Editor's Note

Editor’s Note: What Jim Kenney can learn from Eric Adams

If Philly is expecting even more migrants, better take some notes from New York City – on what not to do.

Mayors Jim Kenney and Eric Adams

Mayors Jim Kenney and Eric Adams Michael Candelori/Pacific Press/LightRocket via Getty Images; Michael Appleton – Mayoral Photography Office

Over the summer, Texas Gov. Greg Abbott sent thousands of people who illegally crossed the southern border to New York City. New York City Mayor Eric Adams rolled out the welcome mat, but he quickly realized that the influx was overwhelming the city’s human services infrastructure. He declared a state of emergency and pleaded for help from the state and federal government. 

This month, four times in 10 days, Philadelphia received busloads of migrants – roughly 200 total – from Texas. Abbott did not coordinate with Philadelphia officials about the buses any time. It is unclear whether he (or any other Republican governor) will keep sending more people from the southern border, but like New York, Philadelphia is a sanctuary city – a status conferred by a judge in 2018 that made Mayor Jim Kenney so giddy he was dancing in his office. Now that the fourth busload of asylum-seekers has arrived in the city, there is something Kenney might want to keep in mind – because Adams learned a hard lesson when he tried to hide some harsh realities from the public.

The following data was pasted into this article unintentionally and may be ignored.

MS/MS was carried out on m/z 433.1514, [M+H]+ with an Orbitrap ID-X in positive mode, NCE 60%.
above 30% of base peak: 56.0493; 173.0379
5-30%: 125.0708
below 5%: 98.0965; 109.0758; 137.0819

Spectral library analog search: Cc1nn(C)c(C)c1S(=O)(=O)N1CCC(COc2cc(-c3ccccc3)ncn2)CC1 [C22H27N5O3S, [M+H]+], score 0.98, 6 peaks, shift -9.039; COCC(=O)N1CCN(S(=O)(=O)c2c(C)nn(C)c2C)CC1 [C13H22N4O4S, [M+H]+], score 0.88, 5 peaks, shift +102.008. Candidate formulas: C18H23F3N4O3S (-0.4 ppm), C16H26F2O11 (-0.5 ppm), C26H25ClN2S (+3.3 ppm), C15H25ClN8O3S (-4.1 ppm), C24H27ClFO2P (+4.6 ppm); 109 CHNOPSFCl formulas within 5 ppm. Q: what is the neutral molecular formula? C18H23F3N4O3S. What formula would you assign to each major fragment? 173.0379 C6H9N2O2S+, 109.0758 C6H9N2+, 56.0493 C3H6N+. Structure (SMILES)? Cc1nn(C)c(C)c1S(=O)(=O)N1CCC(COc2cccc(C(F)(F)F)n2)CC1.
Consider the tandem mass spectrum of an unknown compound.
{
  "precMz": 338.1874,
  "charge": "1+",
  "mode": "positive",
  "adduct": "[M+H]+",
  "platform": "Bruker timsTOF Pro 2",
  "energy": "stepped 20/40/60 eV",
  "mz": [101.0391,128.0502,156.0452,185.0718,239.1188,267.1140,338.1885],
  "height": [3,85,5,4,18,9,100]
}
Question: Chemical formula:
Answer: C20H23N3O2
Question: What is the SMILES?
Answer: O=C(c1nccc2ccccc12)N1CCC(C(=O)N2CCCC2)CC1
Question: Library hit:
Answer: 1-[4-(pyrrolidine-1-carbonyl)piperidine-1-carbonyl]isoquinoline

When New York City’s shelter system was on the brink of collapse, Adams made claims that thousands of migrants from Latin America had been given temporary housing. When news surfaced that some asylum-seekers fell by the wayside, organizations like Legal Aid and the Coalition for the Homeless blasted him for spouting half-truths and making false statements. 

For those migrants hoping to make a new life in Philadelphia, it would be great if there were some magical fast-track to work authorization – a process currently with a waitlist at least six months long – that’s 150 days after filing an asylum claim, and another month or two for processing. The backlog at U.S. Citizenship and Immigration Services has reached a record – they’re reportedly now taking up to a year to issue work permits. 

Adams and Kenney are right that if more migrants are going to be shipped to Democratic cities, coordination prior to their arrival would majorly help in avoiding a human crisis. But sadly, many of these photo ops and sound bites are distracting from the real, decades-long failure of leadership at the federal level at addressing the worsening situation at our nation’s southern border.